- On August 26, 1653, he was summoned to county court as witness in a
- On March 28, 1654, he was summoned at county court to be a freeman of the colony.
- On March 25, 1656, he was trial juror at county court.
- On February 16, 1659/60, he took conveyance of several parcels of land.
- In November, 1661, he joined with John Ayres in petition to county court on behalf of the property rights of the minor children of "our sister" Sarah, recently widow of Lampson.
- On September 27, 1664, he was a trial juror at county court.
- On September 24, 1667, he was on a grand jury at county court.
- On November 24, 1668, he joined in petition for court clemency toward a neighbor who inveighed against magistrates.
- On March 21, 1669/70, he was put on a town committee to restrict tree cutting on town lands.
- On September 27, 1670, he was a trial juror at county court.
- On September 16, 1671, he was one of the appraisers of the Wells estate.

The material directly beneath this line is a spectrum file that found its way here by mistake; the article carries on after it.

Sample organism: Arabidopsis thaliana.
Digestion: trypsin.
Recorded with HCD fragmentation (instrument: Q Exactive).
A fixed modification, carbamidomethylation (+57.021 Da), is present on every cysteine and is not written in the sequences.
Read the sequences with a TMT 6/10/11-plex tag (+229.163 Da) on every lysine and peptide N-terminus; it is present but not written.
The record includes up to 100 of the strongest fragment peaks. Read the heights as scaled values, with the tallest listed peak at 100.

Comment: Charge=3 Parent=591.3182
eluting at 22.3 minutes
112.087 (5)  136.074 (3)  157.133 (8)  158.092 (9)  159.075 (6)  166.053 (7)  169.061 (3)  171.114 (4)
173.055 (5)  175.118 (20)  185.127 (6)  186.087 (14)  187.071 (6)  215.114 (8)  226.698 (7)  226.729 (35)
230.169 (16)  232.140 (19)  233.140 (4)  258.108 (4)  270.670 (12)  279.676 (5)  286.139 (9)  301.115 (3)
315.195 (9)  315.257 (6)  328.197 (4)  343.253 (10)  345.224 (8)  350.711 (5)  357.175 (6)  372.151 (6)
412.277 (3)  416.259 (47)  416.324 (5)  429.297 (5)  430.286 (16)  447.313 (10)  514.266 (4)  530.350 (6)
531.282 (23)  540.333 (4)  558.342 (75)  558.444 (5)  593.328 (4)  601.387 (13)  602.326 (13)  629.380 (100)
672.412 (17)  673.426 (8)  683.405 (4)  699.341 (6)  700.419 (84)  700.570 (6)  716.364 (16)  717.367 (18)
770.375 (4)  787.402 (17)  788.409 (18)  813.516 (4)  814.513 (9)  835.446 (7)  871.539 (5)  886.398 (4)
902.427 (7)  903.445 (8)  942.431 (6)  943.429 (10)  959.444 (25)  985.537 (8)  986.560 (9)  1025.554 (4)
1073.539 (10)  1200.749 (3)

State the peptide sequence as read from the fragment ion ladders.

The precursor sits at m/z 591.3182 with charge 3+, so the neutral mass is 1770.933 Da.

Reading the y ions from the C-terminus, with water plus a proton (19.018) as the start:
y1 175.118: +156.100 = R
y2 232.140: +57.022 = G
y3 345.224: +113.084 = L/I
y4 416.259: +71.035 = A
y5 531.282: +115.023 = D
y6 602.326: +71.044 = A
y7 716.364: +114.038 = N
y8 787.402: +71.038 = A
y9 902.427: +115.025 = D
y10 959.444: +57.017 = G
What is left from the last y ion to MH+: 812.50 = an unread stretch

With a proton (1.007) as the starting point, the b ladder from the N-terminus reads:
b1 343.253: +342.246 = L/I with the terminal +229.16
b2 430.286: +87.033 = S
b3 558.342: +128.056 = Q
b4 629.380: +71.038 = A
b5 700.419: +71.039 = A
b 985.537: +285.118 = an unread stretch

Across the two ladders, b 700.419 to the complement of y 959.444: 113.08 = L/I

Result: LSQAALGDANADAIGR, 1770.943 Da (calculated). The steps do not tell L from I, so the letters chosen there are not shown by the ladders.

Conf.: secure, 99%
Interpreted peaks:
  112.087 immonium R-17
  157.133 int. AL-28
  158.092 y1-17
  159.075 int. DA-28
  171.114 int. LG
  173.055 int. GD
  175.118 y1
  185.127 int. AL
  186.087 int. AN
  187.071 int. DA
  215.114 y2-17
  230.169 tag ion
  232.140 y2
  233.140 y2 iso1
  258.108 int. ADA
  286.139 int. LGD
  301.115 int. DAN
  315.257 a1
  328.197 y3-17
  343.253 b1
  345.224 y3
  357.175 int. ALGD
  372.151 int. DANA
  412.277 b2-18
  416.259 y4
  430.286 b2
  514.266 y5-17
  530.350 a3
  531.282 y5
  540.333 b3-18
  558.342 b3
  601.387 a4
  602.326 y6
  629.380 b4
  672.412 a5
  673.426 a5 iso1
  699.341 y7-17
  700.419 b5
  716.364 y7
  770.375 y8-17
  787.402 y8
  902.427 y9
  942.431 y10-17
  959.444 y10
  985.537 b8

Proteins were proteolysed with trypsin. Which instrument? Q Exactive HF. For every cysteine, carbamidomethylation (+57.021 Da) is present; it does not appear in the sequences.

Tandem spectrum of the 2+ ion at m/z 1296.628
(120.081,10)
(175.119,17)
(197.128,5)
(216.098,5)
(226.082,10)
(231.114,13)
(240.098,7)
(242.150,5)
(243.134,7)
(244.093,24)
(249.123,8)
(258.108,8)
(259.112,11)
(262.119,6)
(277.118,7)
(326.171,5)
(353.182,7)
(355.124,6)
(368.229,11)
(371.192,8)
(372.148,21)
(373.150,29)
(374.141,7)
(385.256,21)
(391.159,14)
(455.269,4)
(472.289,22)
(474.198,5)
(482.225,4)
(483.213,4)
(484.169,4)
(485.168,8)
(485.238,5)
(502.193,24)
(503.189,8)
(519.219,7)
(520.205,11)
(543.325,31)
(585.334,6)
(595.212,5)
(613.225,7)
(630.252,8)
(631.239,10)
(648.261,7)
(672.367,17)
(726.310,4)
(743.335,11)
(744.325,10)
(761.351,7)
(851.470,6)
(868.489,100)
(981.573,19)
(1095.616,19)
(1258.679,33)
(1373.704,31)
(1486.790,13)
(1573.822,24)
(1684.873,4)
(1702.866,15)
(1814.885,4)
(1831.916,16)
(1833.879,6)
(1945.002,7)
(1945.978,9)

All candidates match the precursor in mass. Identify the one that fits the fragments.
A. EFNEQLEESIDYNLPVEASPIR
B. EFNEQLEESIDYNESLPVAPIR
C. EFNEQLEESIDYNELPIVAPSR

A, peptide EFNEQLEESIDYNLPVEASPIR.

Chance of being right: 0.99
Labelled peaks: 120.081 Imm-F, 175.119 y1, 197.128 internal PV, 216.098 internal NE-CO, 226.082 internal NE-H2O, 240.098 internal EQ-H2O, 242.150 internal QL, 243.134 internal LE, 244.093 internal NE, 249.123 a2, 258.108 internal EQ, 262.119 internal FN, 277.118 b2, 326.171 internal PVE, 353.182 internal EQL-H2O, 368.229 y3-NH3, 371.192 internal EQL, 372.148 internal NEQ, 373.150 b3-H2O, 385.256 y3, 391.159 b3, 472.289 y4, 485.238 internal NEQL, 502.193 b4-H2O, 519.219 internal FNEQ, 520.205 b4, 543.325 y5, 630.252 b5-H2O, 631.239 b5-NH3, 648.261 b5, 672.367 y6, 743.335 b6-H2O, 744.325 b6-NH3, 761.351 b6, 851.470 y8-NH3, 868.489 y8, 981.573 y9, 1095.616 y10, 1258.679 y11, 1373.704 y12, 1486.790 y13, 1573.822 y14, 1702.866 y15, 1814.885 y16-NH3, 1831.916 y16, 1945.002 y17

- On September 24, 1672, he was on a grand jury at county court.
- On November 29, 1676, he made his last will and testament.
- On December 27, 1676, inventory of the estate was made, showing recent death of the testator.
- On March 27, 1677, the will was presented for probate before the county authorities.
Ipswich on Jan 26, 1639 court appointed estate sale of the late Humphrey Wisse of Ipswich where William Fellows bought "the house and house-lot of one acre and a planting lot of six acres, with appurtenances".
Nov. 15, 1649 sold 15 acres to John Pierpont on the Great Brook towards the north.
Feb. 7, 1658 obtained a farm on the south side of the river, bounded by the Mill Brook West.
In 1666 William along with John Proctor Senior, jointly purchased a four rod lot with a house on the west corner of Green Street and the Meeting House Green. The double ownership continued during his life, but on Dec 21, 1676, Williams' executors bought the Proctor interest from the family heirs.
William's will is dated Nov. 29, 1676 and proved on Mar. 27, 1677.